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03-23-2016, 05:51 PM - 1 Like   #16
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QuoteOriginally posted by Kath Quote
That's pretty much what I inferred from their recent change. BTW, did you just make up that word? Automagically? That's fantastic!!
No, I can't take any credit for that word. I can't remember where I first saw it, but it's definitely a "different" word, isn't it!

03-23-2016, 05:55 PM   #17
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QuoteOriginally posted by RollsUp Quote
Keep the LR catalog on the portable hard drive. Install LR on both laptops, then all you would need to do is connect the hd to either laptop and double click on LRs catalog in the portable hard drive.
I'm thinking this might be the simplest way to go with what I'm trying to accomplish. If I can find a quiet high capacity/small footprint/not-break-the-bank portable HD, perhaps I'll just retain the cloud for redundancy.

---------- Post added 03-23-16 at 06:05 PM ----------

QuoteOriginally posted by stevebrot Quote
Cost and available capacity. SSD is very cool for use as a read-only system partition, but for backup is somewhat more limited. I do both file and full-sector backups as part of my strategy and use a 3 TByte* external drive that I picked up at Costco for well under $100 USD as backup for a 2 TByte RAID 1 array. For sector-level backups, USB 3 offers a perfectly acceptable transfer speed. File backup is slower than if the HD were mounted to the SATA controller, but then you lose the option of isolating the backup from the system you are backing up. If a surge hits the box through the power line, you want your backup to be unplugged from both the power and the computer.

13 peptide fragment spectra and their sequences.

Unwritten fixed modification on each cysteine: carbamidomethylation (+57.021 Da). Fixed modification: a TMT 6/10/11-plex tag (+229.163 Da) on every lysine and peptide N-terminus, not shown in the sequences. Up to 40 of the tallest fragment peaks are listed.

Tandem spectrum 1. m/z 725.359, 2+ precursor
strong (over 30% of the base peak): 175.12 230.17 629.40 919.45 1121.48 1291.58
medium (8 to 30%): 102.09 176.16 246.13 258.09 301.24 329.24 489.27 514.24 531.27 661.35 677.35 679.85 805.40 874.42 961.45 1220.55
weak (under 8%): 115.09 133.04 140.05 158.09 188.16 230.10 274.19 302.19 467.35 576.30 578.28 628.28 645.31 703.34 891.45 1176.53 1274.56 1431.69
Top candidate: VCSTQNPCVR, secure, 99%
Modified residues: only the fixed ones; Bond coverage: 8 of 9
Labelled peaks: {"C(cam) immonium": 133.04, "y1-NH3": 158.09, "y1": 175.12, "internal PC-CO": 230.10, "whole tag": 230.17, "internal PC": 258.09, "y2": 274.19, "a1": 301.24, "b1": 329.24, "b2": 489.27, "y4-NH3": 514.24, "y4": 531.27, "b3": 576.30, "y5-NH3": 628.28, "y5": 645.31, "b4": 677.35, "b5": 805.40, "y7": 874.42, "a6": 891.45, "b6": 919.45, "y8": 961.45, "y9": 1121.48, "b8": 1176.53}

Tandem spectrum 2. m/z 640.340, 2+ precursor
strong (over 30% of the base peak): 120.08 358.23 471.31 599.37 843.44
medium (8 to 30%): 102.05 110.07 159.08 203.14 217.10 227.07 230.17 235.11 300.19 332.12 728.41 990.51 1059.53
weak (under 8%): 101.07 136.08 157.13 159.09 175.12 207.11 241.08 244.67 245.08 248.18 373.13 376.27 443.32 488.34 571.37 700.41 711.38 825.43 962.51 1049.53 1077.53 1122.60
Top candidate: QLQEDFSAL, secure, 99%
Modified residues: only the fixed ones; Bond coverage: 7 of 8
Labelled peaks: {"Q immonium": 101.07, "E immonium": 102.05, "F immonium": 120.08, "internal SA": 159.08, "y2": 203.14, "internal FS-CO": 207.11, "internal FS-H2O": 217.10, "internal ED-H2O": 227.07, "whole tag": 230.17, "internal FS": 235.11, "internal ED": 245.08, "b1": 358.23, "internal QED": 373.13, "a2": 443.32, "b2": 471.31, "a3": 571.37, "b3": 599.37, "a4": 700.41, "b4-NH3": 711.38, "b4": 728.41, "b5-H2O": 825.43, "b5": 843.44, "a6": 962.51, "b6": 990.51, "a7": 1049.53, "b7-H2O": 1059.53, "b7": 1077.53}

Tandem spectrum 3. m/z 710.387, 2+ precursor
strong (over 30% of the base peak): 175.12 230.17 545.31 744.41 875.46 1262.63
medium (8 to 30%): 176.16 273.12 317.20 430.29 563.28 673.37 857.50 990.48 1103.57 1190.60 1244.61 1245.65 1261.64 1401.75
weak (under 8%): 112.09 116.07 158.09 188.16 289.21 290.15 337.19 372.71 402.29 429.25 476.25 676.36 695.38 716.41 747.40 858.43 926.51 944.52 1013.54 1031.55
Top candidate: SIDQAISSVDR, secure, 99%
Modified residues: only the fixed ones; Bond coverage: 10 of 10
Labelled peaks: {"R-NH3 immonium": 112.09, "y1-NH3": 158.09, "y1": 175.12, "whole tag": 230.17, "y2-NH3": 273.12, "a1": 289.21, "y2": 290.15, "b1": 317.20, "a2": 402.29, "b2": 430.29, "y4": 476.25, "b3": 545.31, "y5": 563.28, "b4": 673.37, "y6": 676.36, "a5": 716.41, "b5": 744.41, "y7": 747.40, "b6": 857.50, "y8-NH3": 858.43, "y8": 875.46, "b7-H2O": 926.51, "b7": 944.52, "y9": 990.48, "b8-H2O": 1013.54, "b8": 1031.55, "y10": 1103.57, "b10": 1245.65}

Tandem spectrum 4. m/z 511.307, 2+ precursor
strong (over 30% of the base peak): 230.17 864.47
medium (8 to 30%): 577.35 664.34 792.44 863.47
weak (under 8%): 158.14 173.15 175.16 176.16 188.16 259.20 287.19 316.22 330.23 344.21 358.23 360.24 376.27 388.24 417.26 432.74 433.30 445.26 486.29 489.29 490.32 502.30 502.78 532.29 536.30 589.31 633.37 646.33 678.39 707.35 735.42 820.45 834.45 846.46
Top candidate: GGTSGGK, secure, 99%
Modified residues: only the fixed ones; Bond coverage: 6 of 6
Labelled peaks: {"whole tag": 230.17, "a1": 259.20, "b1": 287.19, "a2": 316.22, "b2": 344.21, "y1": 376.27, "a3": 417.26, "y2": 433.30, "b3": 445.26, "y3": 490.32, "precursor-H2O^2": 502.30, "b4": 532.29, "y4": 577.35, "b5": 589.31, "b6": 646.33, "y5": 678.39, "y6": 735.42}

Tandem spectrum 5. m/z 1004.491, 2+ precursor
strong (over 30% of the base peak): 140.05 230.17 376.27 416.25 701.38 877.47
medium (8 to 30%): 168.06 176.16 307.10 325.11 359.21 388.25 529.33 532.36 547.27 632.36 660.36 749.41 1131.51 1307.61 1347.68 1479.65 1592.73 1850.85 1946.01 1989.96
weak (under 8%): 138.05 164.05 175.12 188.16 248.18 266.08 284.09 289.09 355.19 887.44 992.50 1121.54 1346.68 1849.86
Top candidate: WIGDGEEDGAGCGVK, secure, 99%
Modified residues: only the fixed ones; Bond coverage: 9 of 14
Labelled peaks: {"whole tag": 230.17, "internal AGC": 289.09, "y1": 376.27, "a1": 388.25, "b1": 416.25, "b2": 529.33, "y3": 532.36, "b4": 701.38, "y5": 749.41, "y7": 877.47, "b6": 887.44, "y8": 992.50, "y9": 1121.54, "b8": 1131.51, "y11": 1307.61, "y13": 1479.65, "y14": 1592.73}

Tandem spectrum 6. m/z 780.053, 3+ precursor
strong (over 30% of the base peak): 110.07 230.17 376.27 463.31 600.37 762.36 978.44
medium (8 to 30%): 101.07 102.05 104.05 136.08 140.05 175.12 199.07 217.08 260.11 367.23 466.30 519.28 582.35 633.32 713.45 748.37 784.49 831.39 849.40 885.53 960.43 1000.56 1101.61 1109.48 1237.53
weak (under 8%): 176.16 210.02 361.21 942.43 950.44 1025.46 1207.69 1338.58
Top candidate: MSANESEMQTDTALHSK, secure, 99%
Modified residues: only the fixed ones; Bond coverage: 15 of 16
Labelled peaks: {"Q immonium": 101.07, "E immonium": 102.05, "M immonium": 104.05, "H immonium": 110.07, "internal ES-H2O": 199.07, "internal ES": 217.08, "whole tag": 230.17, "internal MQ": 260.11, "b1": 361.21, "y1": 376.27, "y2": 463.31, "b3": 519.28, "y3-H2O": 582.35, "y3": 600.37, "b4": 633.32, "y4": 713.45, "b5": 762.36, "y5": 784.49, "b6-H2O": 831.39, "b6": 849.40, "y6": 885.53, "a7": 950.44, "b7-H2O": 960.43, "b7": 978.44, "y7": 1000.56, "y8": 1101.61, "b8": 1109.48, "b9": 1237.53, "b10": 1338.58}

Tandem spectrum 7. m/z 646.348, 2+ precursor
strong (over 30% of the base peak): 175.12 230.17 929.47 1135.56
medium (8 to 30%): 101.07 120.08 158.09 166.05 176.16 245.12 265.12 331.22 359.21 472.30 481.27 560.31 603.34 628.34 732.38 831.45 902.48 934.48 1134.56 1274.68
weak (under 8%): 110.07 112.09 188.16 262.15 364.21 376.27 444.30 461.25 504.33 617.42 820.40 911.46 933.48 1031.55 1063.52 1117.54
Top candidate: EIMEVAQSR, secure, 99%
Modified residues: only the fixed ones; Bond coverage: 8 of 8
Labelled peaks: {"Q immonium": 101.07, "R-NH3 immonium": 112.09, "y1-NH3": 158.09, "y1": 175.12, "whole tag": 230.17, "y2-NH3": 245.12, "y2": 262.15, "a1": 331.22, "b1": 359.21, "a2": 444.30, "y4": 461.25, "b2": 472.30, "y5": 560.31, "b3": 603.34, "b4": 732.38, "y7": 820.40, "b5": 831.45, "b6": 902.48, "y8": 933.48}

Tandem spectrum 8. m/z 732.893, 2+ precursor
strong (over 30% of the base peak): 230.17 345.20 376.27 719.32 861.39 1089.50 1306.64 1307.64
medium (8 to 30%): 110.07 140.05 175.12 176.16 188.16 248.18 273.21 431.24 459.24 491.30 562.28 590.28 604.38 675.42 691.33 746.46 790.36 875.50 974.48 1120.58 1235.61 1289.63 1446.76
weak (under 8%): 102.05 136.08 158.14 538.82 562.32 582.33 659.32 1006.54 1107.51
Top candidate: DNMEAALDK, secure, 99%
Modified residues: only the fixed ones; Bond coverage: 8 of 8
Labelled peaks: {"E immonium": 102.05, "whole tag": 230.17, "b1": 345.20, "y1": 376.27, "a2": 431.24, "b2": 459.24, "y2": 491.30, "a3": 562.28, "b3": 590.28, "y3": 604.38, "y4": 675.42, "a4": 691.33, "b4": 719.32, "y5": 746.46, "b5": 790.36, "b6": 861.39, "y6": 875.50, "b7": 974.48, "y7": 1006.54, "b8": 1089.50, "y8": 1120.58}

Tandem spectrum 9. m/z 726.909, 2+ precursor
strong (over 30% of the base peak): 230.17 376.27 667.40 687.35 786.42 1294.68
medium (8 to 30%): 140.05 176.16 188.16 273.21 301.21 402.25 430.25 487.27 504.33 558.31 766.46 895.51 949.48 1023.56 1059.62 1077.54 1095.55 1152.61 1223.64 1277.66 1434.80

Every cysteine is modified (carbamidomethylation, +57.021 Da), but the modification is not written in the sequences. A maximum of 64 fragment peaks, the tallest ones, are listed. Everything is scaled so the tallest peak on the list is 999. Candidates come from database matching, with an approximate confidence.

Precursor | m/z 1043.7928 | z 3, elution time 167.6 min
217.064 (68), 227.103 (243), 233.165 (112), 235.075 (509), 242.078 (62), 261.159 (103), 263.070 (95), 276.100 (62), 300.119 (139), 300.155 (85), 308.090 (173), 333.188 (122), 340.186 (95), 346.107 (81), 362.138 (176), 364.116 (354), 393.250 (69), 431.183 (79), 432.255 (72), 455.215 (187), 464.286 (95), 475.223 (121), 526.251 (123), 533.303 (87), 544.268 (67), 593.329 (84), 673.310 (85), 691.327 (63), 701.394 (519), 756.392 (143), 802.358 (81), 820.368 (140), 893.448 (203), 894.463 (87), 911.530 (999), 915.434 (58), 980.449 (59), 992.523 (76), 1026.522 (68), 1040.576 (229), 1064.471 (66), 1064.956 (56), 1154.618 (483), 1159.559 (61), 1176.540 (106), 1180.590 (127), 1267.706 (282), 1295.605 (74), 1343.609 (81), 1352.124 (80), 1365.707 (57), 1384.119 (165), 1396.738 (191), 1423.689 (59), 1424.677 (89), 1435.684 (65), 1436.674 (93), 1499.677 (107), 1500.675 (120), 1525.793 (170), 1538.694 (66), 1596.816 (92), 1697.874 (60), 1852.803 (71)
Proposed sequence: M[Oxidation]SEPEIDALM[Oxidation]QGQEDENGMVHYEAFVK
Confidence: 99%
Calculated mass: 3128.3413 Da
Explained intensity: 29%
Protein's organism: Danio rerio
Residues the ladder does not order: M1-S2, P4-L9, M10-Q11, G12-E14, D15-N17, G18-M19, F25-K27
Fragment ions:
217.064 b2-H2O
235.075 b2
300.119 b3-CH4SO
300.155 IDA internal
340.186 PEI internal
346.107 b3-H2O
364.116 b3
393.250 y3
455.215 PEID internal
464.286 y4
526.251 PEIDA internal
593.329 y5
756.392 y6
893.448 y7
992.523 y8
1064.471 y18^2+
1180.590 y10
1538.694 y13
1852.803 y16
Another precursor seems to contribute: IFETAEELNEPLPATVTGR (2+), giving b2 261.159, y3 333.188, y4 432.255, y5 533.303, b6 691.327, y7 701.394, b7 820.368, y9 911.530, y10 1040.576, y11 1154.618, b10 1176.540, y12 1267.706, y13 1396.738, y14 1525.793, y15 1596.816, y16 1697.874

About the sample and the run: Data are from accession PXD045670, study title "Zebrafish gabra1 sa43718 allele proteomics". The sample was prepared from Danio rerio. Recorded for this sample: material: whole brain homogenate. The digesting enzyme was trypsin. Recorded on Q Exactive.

Summary:
  • Primary storage is onboard 2 TB RAID 1 (provides data redundancy)
  • Backup is 3 TB external USB3 portable HD
  • If I were to use SSD, it would be for system partition only


Steve

* If I were to do it over, I would get a 4TB or 5TB external drive. Ideally one wants the ability to do multiple incremental backups and that takes space. Alternatively, one can rotate two or even three drives through the backup task in the same manner as magnetic tape systems.
@stevebrot - Thank you. Very helpful.
03-23-2016, 06:35 PM   #18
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QuoteOriginally posted by Kath Quote
I'll look at your BenQ, though I probably can't back up enough to appreciate a 32".
I have to tell you the backstory about the 32" monitor. I originally bought a 27" BenQ. It worked for a few months and it just died. I called their tech support and got an RMA to send it back for repair or replacement. After a few weeks, they set me a refurbished replacement. It was pretty scratched up on the body but I decided to live with the imperfections because I did not want to go without a monitor for a few more weeks. Well, the replacement died too after a few weeks of very light usage. At this point I am furious because of the shoddy workmanship. I know BenQ from my projector days and they were a solid company.

So I contacted them again and asked for a resolution. I really let them have it over their crappy monitors. Another week goes by and a 32" monitor shows up in front of my door. I guess they felt bad or wanted to avoid me giving them a bad rating. They did not even ask me to send the dead 27" monitor back. I got the RMA and sent the dead monitor back anyway. So that is the reason for the 32" monitor. I am happy to report that this one is still working after 3-4 months of ownership. Yes, it is a little too big but I like the extra real estate for the menu items.